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Sep. 16 2009 - 12:28 pm | 116 views | 0 recommendations | 3 comments

Stiglitz, Sarkozy push for new measures of country performance

Nicolas Sarkozy, a watermark was present that ...

Sarkozy: the man with a new plan via Wikipedia

This is brilliant.

France’s president on Monday urged other countries to adopt proposed new measures of economic output unveiled by a panel of international economists led by Joseph Stiglitz, the US Nobel Prize winner. via “France to count happiness in GDP” at FT.com

What are these new measures and why do we need them?

Conventional metrics of national accounting, like GDP, essentially measure economic output alone. Economic output equals a country’s performance. Case closed.

The new measures proposed by the International Commission on the Measurement of Economic Performance and Social Progress, would offer a more comprehensive method for measuring a country’s performance by taking into consideration people’s well-being and the sustainability of a country’s economy and natural resources.

Mr. Sarkozy is a bit of a screw-ball, and admittedly this sounds like a pretty screwy idea at first. But Sarkozy makes a good point: he says the world has become trapped in a “cult of figures.” The famed Mr. Stiglitz elaborates:

While there is no single indicator that can capture something as complex as our society, the metrics commonly used, such as gross domestic product, suggest a trade-off: one can improve the environment only by sacrificing growth. But if we had a comprehensive measure of well-being, perhaps we would see this as a false choice. Such a metric might indicate an increase in wellbeing as the environment improved, even if conventionally measured output went down. Via “Towards a better measure of well-being” at FT.com

Essentailly, Stiglitz argues that if we use the wrong metrics, we will strive for the wrong things. Health care in America illustrates this beautifully. The US spends 15 percent of its GDP on health, while France spends 11 percent. Yet if GDP accounted for the outcomes of our expensive health care instead of just how much money we spend, the report suggests it would cut US GDP per capita by a third. This would be a mighty blow to our collective egos, yes, but perhaps it would encourage us to focus on preventative care and health outcomes instead of just throwing money at insurance companies. Costs would finally come down and we’d be a healthier nation for it.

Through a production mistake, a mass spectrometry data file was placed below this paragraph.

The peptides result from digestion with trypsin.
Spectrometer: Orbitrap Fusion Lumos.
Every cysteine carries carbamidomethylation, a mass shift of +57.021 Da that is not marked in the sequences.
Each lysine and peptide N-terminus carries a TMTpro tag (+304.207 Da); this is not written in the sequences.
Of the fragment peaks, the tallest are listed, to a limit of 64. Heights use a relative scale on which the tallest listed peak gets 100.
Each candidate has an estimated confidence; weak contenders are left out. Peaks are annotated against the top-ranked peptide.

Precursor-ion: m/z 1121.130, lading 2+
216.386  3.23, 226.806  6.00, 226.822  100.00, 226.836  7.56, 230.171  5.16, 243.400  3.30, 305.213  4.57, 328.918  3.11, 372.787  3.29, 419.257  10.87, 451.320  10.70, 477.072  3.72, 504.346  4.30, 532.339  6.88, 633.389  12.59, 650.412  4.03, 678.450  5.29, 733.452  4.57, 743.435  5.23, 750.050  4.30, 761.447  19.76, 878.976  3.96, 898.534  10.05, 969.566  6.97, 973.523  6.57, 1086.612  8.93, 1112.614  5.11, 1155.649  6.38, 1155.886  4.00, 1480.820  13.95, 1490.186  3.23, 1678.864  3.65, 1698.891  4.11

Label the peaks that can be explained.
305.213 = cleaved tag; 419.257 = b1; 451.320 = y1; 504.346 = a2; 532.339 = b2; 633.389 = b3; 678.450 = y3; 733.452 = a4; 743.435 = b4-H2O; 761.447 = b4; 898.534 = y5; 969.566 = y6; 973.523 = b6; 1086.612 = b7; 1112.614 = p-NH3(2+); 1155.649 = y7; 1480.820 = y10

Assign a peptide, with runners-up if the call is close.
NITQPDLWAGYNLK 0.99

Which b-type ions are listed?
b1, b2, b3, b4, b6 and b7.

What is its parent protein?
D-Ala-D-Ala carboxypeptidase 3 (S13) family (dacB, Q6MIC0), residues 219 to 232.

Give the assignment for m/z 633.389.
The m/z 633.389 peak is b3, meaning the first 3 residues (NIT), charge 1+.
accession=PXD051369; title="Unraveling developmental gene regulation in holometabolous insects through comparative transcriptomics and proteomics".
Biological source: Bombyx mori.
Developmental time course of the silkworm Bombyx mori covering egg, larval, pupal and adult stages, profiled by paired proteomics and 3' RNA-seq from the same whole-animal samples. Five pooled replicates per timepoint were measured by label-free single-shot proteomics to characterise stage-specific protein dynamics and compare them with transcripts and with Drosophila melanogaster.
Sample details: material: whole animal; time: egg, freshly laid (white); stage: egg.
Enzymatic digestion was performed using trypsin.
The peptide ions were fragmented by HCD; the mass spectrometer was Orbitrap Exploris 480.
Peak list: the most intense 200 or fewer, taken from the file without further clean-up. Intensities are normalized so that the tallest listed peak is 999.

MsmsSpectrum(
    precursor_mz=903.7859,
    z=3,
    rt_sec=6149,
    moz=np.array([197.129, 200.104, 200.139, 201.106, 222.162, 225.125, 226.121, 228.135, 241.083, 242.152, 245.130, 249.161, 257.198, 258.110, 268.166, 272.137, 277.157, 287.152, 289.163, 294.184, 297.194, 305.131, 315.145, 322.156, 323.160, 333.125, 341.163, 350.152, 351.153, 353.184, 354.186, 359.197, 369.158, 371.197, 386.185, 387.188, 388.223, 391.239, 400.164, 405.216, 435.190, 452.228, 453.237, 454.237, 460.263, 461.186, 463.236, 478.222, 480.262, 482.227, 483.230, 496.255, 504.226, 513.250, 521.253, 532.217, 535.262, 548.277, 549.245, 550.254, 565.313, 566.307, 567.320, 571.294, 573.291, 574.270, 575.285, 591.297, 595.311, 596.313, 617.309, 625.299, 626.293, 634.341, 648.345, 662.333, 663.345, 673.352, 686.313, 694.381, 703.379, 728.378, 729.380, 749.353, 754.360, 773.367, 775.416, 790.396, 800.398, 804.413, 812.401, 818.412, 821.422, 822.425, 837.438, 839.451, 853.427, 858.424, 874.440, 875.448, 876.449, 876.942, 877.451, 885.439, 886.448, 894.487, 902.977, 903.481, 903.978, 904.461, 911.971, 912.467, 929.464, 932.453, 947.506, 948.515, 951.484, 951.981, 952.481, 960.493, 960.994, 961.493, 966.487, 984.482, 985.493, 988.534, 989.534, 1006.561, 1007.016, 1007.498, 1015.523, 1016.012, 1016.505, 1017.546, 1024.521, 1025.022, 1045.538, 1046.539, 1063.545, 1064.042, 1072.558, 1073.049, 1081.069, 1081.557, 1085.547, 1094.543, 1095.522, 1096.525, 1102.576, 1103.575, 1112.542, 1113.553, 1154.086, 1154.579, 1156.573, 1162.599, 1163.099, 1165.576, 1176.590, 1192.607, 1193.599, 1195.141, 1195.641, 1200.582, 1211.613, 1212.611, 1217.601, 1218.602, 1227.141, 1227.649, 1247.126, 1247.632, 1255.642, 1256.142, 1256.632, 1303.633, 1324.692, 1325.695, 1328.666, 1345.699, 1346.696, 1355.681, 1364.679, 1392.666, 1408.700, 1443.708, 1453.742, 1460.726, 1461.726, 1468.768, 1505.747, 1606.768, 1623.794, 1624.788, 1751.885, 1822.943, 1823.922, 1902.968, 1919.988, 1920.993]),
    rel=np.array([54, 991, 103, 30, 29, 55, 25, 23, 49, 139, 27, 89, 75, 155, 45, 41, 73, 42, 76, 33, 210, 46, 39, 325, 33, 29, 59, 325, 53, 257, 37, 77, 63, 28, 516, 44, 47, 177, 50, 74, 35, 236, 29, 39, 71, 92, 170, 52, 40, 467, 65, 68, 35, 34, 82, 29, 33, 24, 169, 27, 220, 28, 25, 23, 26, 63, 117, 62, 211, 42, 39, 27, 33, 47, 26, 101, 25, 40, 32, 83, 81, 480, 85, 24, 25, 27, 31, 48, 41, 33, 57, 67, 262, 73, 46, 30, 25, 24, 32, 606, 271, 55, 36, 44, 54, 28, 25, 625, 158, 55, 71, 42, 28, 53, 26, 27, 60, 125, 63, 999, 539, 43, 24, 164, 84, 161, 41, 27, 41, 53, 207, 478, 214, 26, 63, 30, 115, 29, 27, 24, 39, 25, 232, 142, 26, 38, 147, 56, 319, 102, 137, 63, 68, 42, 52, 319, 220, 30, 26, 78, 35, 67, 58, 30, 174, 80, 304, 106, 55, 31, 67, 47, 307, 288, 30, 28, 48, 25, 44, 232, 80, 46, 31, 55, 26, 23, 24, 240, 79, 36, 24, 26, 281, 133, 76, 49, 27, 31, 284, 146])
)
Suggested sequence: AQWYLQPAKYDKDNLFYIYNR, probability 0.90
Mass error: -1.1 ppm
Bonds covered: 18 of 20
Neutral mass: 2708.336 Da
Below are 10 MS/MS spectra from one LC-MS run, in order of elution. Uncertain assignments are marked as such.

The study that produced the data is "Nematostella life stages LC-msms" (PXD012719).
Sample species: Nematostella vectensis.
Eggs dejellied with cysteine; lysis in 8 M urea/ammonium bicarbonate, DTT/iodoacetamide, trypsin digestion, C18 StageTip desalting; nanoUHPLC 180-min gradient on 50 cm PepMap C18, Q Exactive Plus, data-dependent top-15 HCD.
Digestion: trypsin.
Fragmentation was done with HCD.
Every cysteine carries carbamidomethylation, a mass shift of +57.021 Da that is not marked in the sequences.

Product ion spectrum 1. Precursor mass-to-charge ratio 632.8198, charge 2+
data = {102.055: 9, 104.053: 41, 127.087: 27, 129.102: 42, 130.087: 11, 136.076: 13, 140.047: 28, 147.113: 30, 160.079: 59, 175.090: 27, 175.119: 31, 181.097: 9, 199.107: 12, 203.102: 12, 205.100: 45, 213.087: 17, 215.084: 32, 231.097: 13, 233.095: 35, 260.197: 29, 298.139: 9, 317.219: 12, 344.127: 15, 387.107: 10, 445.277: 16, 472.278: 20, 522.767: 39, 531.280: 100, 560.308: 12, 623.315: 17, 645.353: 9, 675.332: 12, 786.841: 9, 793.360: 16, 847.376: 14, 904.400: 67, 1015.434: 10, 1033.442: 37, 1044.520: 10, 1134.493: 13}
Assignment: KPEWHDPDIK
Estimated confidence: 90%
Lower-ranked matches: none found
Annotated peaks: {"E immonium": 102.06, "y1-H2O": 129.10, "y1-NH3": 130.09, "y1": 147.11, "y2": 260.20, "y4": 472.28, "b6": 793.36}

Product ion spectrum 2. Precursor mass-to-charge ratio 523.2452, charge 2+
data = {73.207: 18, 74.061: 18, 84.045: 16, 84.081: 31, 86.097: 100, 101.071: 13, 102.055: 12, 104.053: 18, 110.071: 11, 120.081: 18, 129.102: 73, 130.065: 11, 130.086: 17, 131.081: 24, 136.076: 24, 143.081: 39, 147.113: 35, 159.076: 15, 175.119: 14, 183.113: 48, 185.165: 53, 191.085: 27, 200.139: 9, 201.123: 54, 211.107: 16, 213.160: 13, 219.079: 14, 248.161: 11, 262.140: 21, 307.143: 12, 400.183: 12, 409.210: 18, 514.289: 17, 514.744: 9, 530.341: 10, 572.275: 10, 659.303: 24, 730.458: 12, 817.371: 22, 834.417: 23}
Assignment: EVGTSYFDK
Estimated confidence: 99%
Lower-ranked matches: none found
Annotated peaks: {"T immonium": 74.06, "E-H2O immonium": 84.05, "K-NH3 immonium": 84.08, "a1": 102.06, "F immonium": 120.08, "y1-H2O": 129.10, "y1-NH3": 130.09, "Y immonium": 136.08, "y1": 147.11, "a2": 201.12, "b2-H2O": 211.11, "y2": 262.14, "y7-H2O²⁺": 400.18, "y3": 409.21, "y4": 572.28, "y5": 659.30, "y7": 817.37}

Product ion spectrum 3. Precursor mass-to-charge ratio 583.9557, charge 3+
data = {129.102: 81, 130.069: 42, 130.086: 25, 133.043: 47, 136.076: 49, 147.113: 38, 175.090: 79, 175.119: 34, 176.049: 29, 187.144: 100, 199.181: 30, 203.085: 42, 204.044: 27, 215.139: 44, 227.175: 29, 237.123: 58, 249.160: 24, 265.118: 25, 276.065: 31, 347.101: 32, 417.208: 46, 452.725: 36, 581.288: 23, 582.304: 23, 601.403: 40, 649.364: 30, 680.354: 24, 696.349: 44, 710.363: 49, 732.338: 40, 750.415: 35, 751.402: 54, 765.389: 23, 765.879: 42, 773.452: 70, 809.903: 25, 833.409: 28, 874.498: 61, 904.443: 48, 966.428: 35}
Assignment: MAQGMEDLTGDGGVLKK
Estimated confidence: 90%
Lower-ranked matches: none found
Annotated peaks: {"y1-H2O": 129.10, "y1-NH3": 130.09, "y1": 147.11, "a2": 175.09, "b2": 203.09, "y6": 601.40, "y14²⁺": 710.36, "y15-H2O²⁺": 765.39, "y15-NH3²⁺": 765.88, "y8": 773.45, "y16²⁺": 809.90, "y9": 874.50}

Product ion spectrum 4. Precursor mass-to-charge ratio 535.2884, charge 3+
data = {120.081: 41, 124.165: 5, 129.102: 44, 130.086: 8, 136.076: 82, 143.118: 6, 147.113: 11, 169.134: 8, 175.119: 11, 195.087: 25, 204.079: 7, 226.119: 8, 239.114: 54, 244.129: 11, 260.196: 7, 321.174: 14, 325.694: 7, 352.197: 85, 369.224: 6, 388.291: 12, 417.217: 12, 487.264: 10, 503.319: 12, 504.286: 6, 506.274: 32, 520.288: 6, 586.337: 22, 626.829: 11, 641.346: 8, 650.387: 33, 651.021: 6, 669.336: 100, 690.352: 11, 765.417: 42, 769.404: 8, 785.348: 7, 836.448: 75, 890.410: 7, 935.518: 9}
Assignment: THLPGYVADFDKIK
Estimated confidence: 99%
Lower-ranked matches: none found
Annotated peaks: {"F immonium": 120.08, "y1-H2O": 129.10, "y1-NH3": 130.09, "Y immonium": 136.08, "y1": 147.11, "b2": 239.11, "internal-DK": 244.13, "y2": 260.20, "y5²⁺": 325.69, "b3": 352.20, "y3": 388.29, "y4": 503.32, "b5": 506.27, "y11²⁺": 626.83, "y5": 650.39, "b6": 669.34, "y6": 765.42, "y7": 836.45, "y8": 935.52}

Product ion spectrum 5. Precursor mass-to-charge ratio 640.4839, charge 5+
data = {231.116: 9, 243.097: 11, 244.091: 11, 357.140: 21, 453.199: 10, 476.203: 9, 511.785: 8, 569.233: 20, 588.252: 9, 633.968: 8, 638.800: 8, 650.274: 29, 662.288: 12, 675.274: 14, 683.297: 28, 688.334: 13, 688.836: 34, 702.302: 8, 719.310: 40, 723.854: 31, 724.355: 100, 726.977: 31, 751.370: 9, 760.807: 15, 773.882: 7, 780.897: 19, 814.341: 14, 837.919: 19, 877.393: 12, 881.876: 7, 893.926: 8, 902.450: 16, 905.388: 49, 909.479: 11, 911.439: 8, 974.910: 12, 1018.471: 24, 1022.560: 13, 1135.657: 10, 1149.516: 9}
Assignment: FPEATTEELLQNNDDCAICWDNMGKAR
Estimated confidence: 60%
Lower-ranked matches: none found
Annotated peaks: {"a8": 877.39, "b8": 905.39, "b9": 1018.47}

Stiglitz asks, “Should we ‘punish’ a country – in terms of our measure of performance – if it decides to take some of the fruits of the increase in productivity from the advancement of knowledge in the form of leisure, rather than just consuming more and more goods?” No. But we currently do.

To me it seems axiomatic that as a county’s wealth grows, so should the well-being of its citizens. I have been left to wonder how it is, then, that the world’s richest country fails to provide its citizens with paid time-off from work, paid sick leave, paid parental leave, or universal health care. On all of these measures Europeans are far ahead, yet the world still looks to the American model for “growth.” Americans, for all our wealth, are only granted an average of 10 days off from work a year, while Europeans are guaranteed an average of four weeks. Most European countries provide at least a year of paid maternity leave and even some paternity leave. No European will ever go bankrupt because of health care bills. What is “wealth” without well-being?

The fact is that we’ve confused our ends with our means—and our system of metrics continues to shove us along this path. “Our economy is supposed to increase our well-being,” Stiglitz reminds us. “It, too, is not an end in itself.”

– Liz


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  1. collapse expand

    This is by far the best political idea ever!
    I think that everyone should support that idea, left or right. My experiences as a French man leaving in the US lead me to say “When a Republican proposes something that contains social advantages, TAKE IT!”

    But I wont hold my breath on that one…

  2. collapse expand

    I wonder if this has something to do with the idea of short people being happier?

  3. collapse expand

    I think it’s a brilliant idea. It’s such a radical shift in thinking to value something as ephemeral as “leisure” instead of working hard to buy tons of stuff we don’t need and jam into storage lockers — gulping meals in cars or at our desks in the rush to “be efficient.” I doubt anyone on their deathbed, or in their eulogy, gives a crap about how “productive” they were relative to more personal, intimate and less commercially useful values.

    It’s madness.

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We’re two twenty-somethings who joined the real world armed with diplomas worth a combined half million dollars from Middlebury College—only to find out that we didn’t have a clue. No one prepared us for the inflexibility of the whole workplace set-up. No one warned us that the Mommies were at War, or that employers still assumed men were okay seeing their kids every other week, or that the U.S. doesn’t guarantee paid parental leave, vacation, or sick leave. The current work-life model isn’t working. Let’s talk about it.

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